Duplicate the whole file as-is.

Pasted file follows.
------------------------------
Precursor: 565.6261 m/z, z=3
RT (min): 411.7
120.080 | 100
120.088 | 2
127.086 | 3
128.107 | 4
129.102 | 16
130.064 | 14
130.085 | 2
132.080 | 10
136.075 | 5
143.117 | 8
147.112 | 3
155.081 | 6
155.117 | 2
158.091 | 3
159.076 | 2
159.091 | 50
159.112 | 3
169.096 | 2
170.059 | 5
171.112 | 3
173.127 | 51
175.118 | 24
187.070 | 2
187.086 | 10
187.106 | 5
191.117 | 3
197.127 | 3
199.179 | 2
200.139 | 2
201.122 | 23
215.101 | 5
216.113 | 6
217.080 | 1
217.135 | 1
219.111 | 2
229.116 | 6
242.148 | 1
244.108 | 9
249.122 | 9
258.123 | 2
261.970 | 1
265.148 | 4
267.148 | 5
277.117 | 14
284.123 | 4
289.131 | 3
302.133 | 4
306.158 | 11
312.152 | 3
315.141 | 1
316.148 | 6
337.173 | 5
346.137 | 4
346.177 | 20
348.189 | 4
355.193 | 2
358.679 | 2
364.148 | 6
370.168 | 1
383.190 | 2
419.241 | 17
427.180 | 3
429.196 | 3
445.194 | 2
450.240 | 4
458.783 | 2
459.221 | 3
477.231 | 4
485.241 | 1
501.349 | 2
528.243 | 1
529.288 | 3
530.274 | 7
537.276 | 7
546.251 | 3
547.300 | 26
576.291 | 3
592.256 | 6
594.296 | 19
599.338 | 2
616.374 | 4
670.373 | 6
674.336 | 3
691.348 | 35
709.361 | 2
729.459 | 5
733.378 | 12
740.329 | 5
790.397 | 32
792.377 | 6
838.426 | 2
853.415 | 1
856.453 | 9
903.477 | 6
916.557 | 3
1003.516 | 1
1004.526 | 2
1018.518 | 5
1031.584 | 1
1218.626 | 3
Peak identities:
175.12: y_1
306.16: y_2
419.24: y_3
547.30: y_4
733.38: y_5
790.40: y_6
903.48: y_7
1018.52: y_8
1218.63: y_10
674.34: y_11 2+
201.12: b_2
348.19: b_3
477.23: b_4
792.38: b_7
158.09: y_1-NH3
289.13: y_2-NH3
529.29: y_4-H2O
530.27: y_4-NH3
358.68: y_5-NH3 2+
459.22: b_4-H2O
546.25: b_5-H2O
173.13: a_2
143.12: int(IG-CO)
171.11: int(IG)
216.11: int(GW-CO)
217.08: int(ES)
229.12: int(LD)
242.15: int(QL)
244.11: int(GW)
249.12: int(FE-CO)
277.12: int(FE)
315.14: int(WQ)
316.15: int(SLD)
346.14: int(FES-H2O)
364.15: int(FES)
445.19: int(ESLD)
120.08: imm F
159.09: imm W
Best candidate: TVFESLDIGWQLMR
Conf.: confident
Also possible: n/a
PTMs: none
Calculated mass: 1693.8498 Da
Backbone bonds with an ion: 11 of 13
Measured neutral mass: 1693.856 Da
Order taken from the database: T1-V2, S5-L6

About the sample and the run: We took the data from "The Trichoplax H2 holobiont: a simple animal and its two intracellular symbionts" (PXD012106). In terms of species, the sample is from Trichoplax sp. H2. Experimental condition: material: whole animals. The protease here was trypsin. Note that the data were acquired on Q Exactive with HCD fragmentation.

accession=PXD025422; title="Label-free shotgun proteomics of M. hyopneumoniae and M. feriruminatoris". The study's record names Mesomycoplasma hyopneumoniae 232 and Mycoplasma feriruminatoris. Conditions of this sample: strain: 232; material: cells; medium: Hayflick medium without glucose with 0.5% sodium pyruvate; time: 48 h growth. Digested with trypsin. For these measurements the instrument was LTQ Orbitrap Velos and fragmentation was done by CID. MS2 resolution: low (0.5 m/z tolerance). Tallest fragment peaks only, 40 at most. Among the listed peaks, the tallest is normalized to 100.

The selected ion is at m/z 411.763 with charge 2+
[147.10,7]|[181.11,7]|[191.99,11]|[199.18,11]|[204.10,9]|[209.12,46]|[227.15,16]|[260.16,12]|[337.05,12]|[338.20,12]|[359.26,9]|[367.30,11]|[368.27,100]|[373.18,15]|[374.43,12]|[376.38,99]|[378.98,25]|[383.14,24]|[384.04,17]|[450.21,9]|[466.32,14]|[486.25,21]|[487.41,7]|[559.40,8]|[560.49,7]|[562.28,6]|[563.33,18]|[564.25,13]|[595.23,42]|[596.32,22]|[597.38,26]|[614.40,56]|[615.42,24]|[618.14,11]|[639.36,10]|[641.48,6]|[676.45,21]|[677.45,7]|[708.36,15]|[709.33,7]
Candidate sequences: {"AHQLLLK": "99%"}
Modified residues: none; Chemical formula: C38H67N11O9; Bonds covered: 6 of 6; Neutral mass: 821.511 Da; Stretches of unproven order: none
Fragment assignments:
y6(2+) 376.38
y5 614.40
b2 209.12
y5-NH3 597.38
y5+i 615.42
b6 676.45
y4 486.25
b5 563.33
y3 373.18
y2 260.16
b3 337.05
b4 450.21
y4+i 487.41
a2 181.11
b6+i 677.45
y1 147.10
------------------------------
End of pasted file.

Precursor: 565.6261 m/z, z=3
RT (min): 411.7
120.080 | 100
120.088 | 2
127.086 | 3
128.107 | 4
129.102 | 16
130.064 | 14
130.085 | 2
132.080 | 10
136.075 | 5
143.117 | 8
147.112 | 3
155.081 | 6
155.117 | 2
158.091 | 3
159.076 | 2
159.091 | 50
159.112 | 3
169.096 | 2
170.059 | 5
171.112 | 3
173.127 | 51
175.118 | 24
187.070 | 2
187.086 | 10
187.106 | 5
191.117 | 3
197.127 | 3
199.179 | 2
200.139 | 2
201.122 | 23
215.101 | 5
216.113 | 6
217.080 | 1
217.135 | 1
219.111 | 2
229.116 | 6
242.148 | 1
244.108 | 9
249.122 | 9
258.123 | 2
261.970 | 1
265.148 | 4
267.148 | 5
277.117 | 14
284.123 | 4
289.131 | 3
302.133 | 4
306.158 | 11
312.152 | 3
315.141 | 1
316.148 | 6
337.173 | 5
346.137 | 4
346.177 | 20
348.189 | 4
355.193 | 2
358.679 | 2
364.148 | 6
370.168 | 1
383.190 | 2
419.241 | 17
427.180 | 3
429.196 | 3
445.194 | 2
450.240 | 4
458.783 | 2
459.221 | 3
477.231 | 4
485.241 | 1
501.349 | 2
528.243 | 1
529.288 | 3
530.274 | 7
537.276 | 7
546.251 | 3
547.300 | 26
576.291 | 3
592.256 | 6
594.296 | 19
599.338 | 2
616.374 | 4
670.373 | 6
674.336 | 3
691.348 | 35
709.361 | 2
729.459 | 5
733.378 | 12
740.329 | 5
790.397 | 32
792.377 | 6
838.426 | 2
853.415 | 1
856.453 | 9
903.477 | 6
916.557 | 3
1003.516 | 1
1004.526 | 2
1018.518 | 5
1031.584 | 1
1218.626 | 3
Peak identities:
175.12: y_1
306.16: y_2
419.24: y_3
547.30: y_4
733.38: y_5
790.40: y_6
903.48: y_7
1018.52: y_8
1218.63: y_10
674.34: y_11 2+
201.12: b_2
348.19: b_3
477.23: b_4
792.38: b_7
158.09: y_1-NH3
289.13: y_2-NH3
529.29: y_4-H2O
530.27: y_4-NH3
358.68: y_5-NH3 2+
459.22: b_4-H2O
546.25: b_5-H2O
173.13: a_2
143.12: int(IG-CO)
171.11: int(IG)
216.11: int(GW-CO)
217.08: int(ES)
229.12: int(LD)
242.15: int(QL)
244.11: int(GW)
249.12: int(FE-CO)
277.12: int(FE)
315.14: int(WQ)
316.15: int(SLD)
346.14: int(FES-H2O)
364.15: int(FES)
445.19: int(ESLD)
120.08: imm F
159.09: imm W
Best candidate: TVFESLDIGWQLMR
Conf.: confident
Also possible: n/a
PTMs: none
Calculated mass: 1693.8498 Da
Backbone bonds with an ion: 11 of 13
Measured neutral mass: 1693.856 Da
Order taken from the database: T1-V2, S5-L6

About the sample and the run: We took the data from "The Trichoplax H2 holobiont: a simple animal and its two intracellular symbionts" (PXD012106). In terms of species, the sample is from Trichoplax sp. H2. Experimental condition: material: whole animals. The protease here was trypsin. Note that the data were acquired on Q Exactive with HCD fragmentation.

accession=PXD025422; title="Label-free shotgun proteomics of M. hyopneumoniae and M. feriruminatoris". The study's record names Mesomycoplasma hyopneumoniae 232 and Mycoplasma feriruminatoris. Conditions of this sample: strain: 232; material: cells; medium: Hayflick medium without glucose with 0.5% sodium pyruvate; time: 48 h growth. Digested with trypsin. For these measurements the instrument was LTQ Orbitrap Velos and fragmentation was done by CID. MS2 resolution: low (0.5 m/z tolerance). Tallest fragment peaks only, 40 at most. Among the listed peaks, the tallest is normalized to 100.

The selected ion is at m/z 411.763 with charge 2+
[147.10,7]|[181.11,7]|[191.99,11]|[199.18,11]|[204.10,9]|[209.12,46]|[227.15,16]|[260.16,12]|[337.05,12]|[338.20,12]|[359.26,9]|[367.30,11]|[368.27,100]|[373.18,15]|[374.43,12]|[376.38,99]|[378.98,25]|[383.14,24]|[384.04,17]|[450.21,9]|[466.32,14]|[486.25,21]|[487.41,7]|[559.40,8]|[560.49,7]|[562.28,6]|[563.33,18]|[564.25,13]|[595.23,42]|[596.32,22]|[597.38,26]|[614.40,56]|[615.42,24]|[618.14,11]|[639.36,10]|[641.48,6]|[676.45,21]|[677.45,7]|[708.36,15]|[709.33,7]
Candidate sequences: {"AHQLLLK": "99%"}
Modified residues: none; Chemical formula: C38H67N11O9; Bonds covered: 6 of 6; Neutral mass: 821.511 Da; Stretches of unproven order: none
Fragment assignments:
y6(2+) 376.38
y5 614.40
b2 209.12
y5-NH3 597.38
y5+i 615.42
b6 676.45
y4 486.25
b5 563.33
y3 373.18
y2 260.16
b3 337.05
b4 450.21
y4+i 487.41
a2 181.11
b6+i 677.45
y1 147.10